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Actin Dynamics Drive Microvillar Motility and Clustering during Brush Border Assembly


Meenderink LM , Gaeta IM , Postema MM , Cencer CS , Chinowsky CR , Krystofiak ES , Millis BA , Tyska MJ , . Developmental cell. 2019 7 30; ().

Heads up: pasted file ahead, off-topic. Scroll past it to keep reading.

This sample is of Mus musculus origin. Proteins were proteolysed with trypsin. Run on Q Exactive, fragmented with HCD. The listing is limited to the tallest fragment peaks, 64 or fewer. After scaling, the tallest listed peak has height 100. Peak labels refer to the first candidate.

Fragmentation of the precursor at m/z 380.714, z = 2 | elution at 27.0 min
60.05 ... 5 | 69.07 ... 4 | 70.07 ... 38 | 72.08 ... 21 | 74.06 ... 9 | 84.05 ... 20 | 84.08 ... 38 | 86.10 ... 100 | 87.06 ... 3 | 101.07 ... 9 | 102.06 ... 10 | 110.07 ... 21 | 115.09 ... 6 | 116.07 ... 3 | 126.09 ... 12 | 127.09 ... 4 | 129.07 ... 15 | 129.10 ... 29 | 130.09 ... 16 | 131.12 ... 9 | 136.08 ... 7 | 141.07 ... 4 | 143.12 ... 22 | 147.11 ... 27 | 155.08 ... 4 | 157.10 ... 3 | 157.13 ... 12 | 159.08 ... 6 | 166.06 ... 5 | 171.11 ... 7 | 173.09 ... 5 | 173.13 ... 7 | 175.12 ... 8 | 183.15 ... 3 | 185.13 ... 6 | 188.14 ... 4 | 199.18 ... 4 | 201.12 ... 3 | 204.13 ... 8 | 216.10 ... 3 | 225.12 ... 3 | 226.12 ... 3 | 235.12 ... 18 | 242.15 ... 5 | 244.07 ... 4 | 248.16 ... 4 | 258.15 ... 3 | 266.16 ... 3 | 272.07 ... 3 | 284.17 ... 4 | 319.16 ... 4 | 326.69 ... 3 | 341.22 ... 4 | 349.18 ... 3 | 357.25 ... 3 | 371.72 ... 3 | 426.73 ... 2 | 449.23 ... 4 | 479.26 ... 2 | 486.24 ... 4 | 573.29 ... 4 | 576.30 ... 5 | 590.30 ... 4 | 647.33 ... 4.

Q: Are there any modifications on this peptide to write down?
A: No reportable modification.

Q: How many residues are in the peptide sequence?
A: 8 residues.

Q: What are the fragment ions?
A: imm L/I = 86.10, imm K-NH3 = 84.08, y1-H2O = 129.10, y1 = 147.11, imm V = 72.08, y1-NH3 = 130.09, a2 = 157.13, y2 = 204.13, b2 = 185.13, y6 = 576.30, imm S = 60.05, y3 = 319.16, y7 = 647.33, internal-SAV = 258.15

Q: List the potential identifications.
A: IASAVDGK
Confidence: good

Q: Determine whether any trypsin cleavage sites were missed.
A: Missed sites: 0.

Transporting epithelial cells generate arrays of microvilli, known as a brush border, to enhance functional capacity. To understand brush border formation, we used live cell imaging to visualize apical remodeling early in this process. Strikingly, we found that individual microvilli exhibit persistent active motility, translocating across the cell surface at ∼0.2 μm/min. Perturbation with inhibitors and photokinetic experiments revealed that microvillar motility is driven by actin assembly at the barbed ends of core bundles, which in turn is linked to robust treadmilling of these structures. Actin regulatory factors IRTKS and EPS8 localize to the barbed ends of motile microvilli, where they control the kinetics and nature of movement. As the apical surface of differentiating epithelial cells is crowded with nascent microvilli, persistent motility promotes collisions between protrusions and ultimately clustering and consolidation into higher-order arrays. Thus, microvillar motility represents a previously unrecognized driving force for apical surface remodeling and maturation during epithelial differentiation.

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